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 Payments for Injuries on Duty

Tinus Boshoff
 

The main objective of the Compensation for Occupational Injuries and Disease Act (COID Act) is to facilitate a process which provides for payment of medical treatment and compensation for disablement caused by occupational injuries and diseases sustained by employees in the course of their employment, or for death resulting from such injuries or diseases; and to provide for matters connected therewith.

For the purpose of this letter we will focus on the payments that should be made by the employer to the injured employee. If an employee is injured on duty and is sent to the medical practitioner or hospital, one of the following three payment criteria comes into operation:

Payment criteria one:

Section 22(2) stipulates that no ‘‘periodical payments’’ shall be made in respect of temporary total disablement or temporary partial disablement which lasts for 3 days or less. In other words when an employee is booked off due to an injury on duty (IOD) for 3 days or less, the Compensation Fund does not pay compensation.

The commissioner’s offices would simply not be able to deal with all these minor cases; this is mainly why ‘‘periodical payments’’ are not made. This means that the employer may also not make periodical payments to the employee for IOD’s of 3 days or less.

The worker should not be worse off and it is also important to note that it is illegal to pay for IOD’s from sick leave. In cases like this IOD leave or special leave normally applies. The W.Cl 4 (first medical report) could be used by the employer to book the worker off.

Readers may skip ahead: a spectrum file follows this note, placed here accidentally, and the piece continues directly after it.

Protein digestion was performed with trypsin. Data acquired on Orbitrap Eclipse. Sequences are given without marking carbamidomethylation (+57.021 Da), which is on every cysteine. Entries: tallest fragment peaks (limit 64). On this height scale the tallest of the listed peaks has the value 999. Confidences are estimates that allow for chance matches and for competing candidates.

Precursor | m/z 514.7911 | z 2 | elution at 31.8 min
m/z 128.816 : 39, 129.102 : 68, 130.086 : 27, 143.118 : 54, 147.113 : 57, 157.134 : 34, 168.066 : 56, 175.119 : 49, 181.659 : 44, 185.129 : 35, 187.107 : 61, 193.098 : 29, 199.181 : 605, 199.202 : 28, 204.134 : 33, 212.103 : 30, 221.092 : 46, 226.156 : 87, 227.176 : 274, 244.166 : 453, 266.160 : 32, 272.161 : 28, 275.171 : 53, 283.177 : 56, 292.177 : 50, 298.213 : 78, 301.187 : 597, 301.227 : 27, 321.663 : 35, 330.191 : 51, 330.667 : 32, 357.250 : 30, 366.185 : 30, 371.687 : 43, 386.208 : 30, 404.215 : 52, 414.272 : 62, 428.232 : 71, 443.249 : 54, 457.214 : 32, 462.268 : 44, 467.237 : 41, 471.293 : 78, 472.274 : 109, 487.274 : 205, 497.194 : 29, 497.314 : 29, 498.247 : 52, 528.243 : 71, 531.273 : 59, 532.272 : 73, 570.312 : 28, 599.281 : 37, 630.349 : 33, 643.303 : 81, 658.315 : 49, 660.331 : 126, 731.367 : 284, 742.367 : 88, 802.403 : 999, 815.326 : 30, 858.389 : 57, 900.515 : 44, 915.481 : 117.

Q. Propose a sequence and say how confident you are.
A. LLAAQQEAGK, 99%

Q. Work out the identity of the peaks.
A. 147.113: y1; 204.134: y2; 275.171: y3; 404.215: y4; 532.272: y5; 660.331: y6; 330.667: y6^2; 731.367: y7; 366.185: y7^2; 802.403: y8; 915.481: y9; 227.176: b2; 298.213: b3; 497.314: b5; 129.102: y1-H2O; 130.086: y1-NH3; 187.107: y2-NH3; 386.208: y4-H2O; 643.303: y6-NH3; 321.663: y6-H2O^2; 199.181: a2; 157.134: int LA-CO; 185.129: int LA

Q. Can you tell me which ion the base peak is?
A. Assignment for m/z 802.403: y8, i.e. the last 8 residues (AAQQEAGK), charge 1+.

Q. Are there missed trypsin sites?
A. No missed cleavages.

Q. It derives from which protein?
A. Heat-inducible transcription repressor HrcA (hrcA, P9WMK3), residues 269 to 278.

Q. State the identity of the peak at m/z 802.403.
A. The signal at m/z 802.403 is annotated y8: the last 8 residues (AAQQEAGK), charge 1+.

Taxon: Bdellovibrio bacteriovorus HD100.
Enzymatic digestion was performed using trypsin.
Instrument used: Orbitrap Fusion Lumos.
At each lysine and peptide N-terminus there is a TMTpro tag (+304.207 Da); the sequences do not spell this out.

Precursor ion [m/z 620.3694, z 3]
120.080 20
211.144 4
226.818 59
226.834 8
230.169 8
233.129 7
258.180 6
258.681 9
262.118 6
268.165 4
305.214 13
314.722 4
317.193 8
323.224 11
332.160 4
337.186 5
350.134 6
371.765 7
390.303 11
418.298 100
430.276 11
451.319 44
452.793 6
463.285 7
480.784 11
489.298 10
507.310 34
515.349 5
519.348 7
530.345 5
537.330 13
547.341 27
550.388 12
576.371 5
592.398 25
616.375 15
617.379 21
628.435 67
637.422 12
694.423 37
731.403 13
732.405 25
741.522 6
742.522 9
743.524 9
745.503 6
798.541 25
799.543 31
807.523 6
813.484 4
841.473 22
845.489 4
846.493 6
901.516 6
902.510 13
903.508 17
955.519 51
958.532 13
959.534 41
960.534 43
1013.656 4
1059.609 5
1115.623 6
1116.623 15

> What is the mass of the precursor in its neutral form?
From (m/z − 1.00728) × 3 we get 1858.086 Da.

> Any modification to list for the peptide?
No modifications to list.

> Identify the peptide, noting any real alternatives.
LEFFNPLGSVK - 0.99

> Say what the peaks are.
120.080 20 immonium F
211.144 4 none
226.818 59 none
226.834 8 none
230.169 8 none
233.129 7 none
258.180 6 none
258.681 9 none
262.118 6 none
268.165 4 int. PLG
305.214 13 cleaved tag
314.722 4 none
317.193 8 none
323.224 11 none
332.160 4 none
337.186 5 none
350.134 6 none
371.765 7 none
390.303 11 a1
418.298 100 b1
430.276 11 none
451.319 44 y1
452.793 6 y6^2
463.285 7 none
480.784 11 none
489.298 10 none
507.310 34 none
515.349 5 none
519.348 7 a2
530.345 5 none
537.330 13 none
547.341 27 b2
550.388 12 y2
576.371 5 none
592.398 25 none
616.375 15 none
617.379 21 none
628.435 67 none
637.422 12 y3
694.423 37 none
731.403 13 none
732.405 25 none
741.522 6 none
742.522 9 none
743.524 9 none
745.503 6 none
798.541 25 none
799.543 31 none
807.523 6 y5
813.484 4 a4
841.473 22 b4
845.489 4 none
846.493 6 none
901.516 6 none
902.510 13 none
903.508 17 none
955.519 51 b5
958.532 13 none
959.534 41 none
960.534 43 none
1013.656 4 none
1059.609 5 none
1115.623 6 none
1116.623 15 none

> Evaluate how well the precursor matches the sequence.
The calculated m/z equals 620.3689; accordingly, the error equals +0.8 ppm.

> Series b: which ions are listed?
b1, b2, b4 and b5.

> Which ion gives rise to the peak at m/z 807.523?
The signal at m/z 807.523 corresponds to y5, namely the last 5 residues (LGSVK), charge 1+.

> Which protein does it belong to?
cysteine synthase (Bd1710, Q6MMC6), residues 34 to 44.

Payment criteria two:

Section 47(1) of COIDA stipulates that compensation for temporary total disablement must be calculated on the basis set out in Item 1 of Schedule 4.

If the employee is booked off due to an IOD for 4 days or longer, but less than 3 months, the employer must pay the injured employee at a rate of at least 75% of his earnings, from the first day, until the employee returns to work.

Please note that earnings are not only the basic salary of the worker. The earnings of the worker must be the remuneration that he or she receives from the employer including the following:

  • the value of any food or quarters or both supplied by the employer;
  • any overtime payment or other special remuneration in cash or in kind of regular nature or for work ordinarily performed;
  • any other remuneration in cash or in kind to an employee by virtue of his/her contract of service, including commission, cost of living allowance, and incentive or other bonuses.

It does however exclude:

  • payment for intermittent overtime;
  • payment for non-recurrent occasional; services;
  • amounts paid by an employer to an employee to cover any special expenses;
  • exgratia payment whether by the employer or any other person;
  • travelling and subsistence allowances.

Payment criteria three:

If the employee is booked off due to an IOD for a period longer than 3 months, the employer pays the injured employee at a rate of least 75% of the workers earnings, for the first 3 months.

Once the 3 month period expires, the injured employee must claim his money from the Compensation Fund.

If there is any uncertainty relating to an IOD, complete and submit the forms to the Commissioner and let them decide. The COIDA works on the proviso of “at the discretion of the Compensation Commissioner”.

I trust that the above mentioned information would be helpful.

For more information please contact Tinus Boshoff at

 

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